Hargadon is the Charles J. Soderquist Chair in Entrepreneurship and Professor of Technology Management at the Graduate School of Management at University of California, Davis and a Senior Fellow at the Kauffman Foundation. Prior to his academic appointment, he worked as a product designer at IDEO and Apple Computer and taught in the Product Design program at Stanford University. His research focuses on the effective management of innovation, and he has written extensively on knowledge and technology brokering, the role of learning and knowledge management in innovation, and the strategic role of design in managing technology transitions. His research has been used to develop or guide new innovation programs in organizations as diverse as the Canadian Health Services, Silicon Valley start-ups, Hewlett-Packard, and the U.S. Navy. His most recent book is How Breakthroughs Happen: The Surprising Truth About How Companies Innovate, published by Harvard Business School Press in 2003. At UCal Davis, he teaches corporate executive programs and gives lectures on the creativity, design, and the management of innovation.
Morris: You co-authored with Robert Sutton an article, “Building an Innovation Factory,” that appeared in the Harvard Business Review. Can innovation be manufactured?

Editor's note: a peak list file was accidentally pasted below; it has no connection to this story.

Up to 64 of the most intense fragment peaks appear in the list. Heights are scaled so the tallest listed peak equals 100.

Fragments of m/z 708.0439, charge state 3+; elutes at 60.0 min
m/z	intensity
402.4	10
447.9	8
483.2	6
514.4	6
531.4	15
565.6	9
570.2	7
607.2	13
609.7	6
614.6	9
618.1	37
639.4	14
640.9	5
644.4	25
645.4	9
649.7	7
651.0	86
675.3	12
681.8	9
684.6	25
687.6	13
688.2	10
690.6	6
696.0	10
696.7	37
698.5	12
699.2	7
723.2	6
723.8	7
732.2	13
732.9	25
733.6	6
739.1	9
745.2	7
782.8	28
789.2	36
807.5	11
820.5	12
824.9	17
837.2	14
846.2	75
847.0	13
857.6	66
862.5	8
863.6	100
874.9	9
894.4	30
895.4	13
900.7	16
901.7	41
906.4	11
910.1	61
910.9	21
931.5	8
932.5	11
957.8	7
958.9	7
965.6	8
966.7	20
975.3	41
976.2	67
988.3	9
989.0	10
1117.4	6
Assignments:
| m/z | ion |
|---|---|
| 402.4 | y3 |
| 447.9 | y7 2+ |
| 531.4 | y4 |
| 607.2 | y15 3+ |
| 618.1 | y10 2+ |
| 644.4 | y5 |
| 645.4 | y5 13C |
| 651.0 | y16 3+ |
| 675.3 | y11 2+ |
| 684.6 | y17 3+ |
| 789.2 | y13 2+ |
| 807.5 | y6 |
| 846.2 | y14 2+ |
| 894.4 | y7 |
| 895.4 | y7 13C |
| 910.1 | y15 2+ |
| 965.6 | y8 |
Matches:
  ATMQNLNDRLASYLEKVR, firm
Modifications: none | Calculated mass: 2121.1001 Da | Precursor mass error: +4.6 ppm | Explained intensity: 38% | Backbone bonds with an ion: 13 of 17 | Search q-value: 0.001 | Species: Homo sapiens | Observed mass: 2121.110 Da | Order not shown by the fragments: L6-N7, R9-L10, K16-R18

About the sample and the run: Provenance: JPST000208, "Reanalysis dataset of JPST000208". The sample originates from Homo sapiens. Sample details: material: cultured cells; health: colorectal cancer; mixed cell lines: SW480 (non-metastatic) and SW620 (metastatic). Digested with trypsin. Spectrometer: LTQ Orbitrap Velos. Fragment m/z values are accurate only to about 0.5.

Hargadon: No single innovation can be manufactured meaning specified in advance and built to spec but the process of innovation can, like the process of manufacturing, be systematized and, as a number of companies have demonstrated, result in the continuous production of innovations. The challenge for anyone interested in organizing for such continuous innovation capabilities is in looking past the “novelty” of the innovation process and its association with great ideas and heroic inventors. In the same way that craft production and a reliance on individual artisans gave way to industrial production 200 years ago, we’re finding ways to make the process of generating innovative ideas less dependent on the individual genius. Or, more accurately, we’re finding ways to appreciate how the innovative process depends less on individuals and more on the networks that surround them.
Morris: In the same article, you and Sutton discuss what you characterize as a “knowledge brokering.” What specifically does this on-going process consist of?
Hargadon: The knowledge brokering process describes how breakthrough innovations are put together in organizations. More specifically, it describes how those innovations that revolutionize product and service categories, markets, and even entire industries, are rarely built from scratch. Indeed, they are rarely the first appearance of a new technology. Instead, such breakthroughs are the result of moving existing ideas from where they were known to where they are not. From Edison to Ford to modern innovations coming from 3M, HP, and Apple, revolutionary products and processes come from the recombination of existing ideas. The research that identified the knowledge brokering process revealed how these innovations came from the deliberate cultivating of networks that enabled firms to see what technologies already existed, even in vastly different industries and applications, to recognize the opportunities to bring them together, and to build the new networks in which these new combinations could thrive.